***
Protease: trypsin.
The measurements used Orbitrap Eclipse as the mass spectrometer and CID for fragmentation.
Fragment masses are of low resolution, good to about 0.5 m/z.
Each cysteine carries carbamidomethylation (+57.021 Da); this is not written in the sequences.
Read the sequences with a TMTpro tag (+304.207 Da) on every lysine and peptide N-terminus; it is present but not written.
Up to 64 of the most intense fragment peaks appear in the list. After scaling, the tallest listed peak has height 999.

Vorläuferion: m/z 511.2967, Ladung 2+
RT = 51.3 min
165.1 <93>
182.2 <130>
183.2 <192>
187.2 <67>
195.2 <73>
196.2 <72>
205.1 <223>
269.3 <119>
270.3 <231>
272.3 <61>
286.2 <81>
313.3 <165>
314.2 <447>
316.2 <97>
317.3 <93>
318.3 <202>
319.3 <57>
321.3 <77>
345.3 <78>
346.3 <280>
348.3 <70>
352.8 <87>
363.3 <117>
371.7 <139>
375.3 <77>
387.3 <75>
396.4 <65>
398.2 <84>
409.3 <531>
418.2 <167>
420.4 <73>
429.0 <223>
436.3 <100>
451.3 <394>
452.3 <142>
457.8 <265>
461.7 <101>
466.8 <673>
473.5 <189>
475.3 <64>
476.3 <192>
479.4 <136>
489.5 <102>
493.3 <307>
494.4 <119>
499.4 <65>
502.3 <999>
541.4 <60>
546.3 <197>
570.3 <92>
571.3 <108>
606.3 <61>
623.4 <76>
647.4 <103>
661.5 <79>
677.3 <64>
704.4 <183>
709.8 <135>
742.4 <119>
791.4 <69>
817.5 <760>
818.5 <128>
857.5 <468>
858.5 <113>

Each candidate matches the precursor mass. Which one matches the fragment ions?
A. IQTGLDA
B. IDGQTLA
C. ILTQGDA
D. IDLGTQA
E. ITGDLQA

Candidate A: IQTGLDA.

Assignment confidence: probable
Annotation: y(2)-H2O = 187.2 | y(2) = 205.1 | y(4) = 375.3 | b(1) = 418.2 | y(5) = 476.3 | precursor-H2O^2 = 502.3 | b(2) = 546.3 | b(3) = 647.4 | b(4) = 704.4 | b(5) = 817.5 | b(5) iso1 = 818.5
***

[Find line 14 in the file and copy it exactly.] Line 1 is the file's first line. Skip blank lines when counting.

196.2 <72>